While the cold and dark days of winter may seem to drag on forever, we should be looking forward to the time when early signs of Spring will appear. This list of Spring gardening tips is all concerned with preparation, but the first on the list reminds us not to jump the gun and then be caught out by late frosts. Other tips remind us that tree pruning, spoil prep and lawn care should all be on our to-do lists at this time. I found this article by Ron Wolford on the U of I Extension website.

Winter storms and cold seem to go on forever, but eventually that first crocus will pop, grass will green and spring rains will fall, said Ron Wolford, U of I Extension horticulture educator.
“So grab your trowel, rake and hoe and get ready for spring with the following tips,” said Ron Wolford
Prepare for Frost
The frost-free date for the Chicago area is around April 25 near the lake and May 15 away from the lake. The term frost-free means that there is still a 50-50 chance of frost on the frost-free date. Be prepared for late spring frosts. Cover tender plants with row covers, cardboard, blankets, hot caps, or newspaper. We have had frost as late as Memorial Day.


Prune Trees and Shrubs
Spring is a good time to prune trees and shrubs while they are dormant. Without leaves; it is easy to see the framework of the plant. Complete pruning before buds break. For general pruning of trees and shrubs remove any dead or diseased branches. Remove all water sprouts and suckers. Water sprouts are stems that grow at right angles to the branches. Suckers grow from the base of the tree. Prune out crossing or rubbing branches. Prune back to a bud or a branch. When cutting back to a bud, make sure the bud is facing outward. This will cause new growth to grow to the outside of the plant.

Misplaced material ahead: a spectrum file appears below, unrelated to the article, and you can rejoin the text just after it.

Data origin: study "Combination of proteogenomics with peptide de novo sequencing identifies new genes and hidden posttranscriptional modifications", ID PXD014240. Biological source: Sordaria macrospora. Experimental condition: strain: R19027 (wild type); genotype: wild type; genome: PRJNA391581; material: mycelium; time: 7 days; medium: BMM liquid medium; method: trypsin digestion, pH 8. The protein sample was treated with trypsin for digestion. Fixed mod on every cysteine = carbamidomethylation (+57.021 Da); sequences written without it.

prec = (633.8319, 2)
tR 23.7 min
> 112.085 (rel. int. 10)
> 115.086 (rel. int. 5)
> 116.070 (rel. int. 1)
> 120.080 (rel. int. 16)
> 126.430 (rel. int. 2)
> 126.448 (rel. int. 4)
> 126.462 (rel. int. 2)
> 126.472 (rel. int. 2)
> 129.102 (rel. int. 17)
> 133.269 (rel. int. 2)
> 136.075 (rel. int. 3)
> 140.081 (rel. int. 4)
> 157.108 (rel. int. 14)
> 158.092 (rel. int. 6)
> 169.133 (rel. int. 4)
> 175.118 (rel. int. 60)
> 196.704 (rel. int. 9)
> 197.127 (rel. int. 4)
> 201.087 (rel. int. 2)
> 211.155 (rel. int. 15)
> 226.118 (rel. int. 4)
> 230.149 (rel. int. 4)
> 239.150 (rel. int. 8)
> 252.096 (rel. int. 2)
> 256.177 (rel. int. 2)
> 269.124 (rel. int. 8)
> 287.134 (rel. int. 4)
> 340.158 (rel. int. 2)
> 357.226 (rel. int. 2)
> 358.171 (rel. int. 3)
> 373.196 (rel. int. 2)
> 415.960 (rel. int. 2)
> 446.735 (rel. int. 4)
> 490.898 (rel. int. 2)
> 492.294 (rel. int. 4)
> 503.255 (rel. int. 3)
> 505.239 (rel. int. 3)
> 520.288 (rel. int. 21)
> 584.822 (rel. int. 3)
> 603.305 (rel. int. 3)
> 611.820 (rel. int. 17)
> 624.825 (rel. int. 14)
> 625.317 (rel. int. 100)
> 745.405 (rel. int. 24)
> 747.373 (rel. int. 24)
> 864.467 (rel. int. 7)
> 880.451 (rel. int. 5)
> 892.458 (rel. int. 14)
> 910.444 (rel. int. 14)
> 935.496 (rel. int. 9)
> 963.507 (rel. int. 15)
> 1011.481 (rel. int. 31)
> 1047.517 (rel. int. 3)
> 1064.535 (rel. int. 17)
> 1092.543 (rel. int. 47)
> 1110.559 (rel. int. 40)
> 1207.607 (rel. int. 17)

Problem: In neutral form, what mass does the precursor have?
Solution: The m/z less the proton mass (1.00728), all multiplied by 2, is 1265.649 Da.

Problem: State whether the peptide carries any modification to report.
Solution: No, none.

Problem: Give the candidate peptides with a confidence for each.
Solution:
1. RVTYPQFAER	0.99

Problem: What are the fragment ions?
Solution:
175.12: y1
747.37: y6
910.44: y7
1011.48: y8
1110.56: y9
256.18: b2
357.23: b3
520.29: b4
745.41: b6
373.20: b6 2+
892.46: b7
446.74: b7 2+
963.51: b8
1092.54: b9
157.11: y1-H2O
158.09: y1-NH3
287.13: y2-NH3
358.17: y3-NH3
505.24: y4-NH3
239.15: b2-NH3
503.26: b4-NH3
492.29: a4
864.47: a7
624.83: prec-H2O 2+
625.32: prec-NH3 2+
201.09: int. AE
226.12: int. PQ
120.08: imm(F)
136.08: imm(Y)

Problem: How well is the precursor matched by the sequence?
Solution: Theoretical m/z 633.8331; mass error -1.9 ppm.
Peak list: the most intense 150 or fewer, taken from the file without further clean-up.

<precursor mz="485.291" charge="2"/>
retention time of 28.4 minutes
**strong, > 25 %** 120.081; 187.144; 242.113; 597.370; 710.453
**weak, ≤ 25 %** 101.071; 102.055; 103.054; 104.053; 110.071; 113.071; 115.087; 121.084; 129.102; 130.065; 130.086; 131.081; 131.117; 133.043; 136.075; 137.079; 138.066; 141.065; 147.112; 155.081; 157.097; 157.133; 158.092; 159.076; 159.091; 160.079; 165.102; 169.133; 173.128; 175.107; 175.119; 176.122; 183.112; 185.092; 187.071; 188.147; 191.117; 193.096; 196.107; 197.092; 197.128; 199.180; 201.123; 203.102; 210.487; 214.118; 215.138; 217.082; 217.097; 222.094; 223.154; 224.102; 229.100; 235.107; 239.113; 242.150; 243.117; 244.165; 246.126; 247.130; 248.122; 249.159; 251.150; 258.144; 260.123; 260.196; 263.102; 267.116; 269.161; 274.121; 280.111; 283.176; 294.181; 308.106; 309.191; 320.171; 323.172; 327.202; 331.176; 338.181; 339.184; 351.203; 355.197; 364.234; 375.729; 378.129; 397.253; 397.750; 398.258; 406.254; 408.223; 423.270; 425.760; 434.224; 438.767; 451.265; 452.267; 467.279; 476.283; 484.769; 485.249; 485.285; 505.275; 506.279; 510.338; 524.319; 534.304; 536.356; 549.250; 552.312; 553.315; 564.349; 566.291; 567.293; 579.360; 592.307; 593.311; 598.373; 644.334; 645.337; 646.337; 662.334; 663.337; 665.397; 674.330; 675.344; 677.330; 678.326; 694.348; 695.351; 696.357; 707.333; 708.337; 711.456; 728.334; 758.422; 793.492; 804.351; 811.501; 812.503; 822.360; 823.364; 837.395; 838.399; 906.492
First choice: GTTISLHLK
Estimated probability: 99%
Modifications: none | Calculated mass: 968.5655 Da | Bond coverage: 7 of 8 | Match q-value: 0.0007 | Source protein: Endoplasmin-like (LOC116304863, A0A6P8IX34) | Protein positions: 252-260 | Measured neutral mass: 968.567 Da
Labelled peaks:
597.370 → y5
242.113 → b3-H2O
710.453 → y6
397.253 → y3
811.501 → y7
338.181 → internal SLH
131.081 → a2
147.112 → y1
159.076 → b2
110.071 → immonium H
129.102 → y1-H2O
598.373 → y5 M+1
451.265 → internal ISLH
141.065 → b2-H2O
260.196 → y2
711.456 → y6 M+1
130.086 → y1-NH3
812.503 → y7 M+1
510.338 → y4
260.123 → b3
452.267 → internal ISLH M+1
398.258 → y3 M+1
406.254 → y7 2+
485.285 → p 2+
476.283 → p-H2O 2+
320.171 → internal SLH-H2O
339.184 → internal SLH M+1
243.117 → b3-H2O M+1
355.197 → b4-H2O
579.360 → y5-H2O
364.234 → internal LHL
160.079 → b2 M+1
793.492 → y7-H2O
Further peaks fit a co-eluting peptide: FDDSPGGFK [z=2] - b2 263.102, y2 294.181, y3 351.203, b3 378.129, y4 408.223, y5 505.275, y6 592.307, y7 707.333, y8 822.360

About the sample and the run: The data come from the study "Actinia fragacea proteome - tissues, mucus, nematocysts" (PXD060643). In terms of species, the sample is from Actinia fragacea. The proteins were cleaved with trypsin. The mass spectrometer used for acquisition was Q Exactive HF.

Shrubs that bloom in the spring like lilacs, spirea and forsythias should not be pruned in early spring. Pruning would remove flower buds. Prune after they finish flowering.
Soil Prep
Never work your soil when it is wet. Digging or tilling wet soil will compact your soil turning it into clumps as hard as concrete. It will take several seasons of adding organic matter to the soil to rebuild its structure. Use the “squeeze” test to check if your soil is dry enough to work. Take a handful of soil and squeeze it. If the soil crumbles through your fingers, you can work your soil. If it stays in a ball after squeezing, the soil is too wet to work and you should give it a few days to dry.

See more at U of I Extension
Image source: Ciar?n Mooney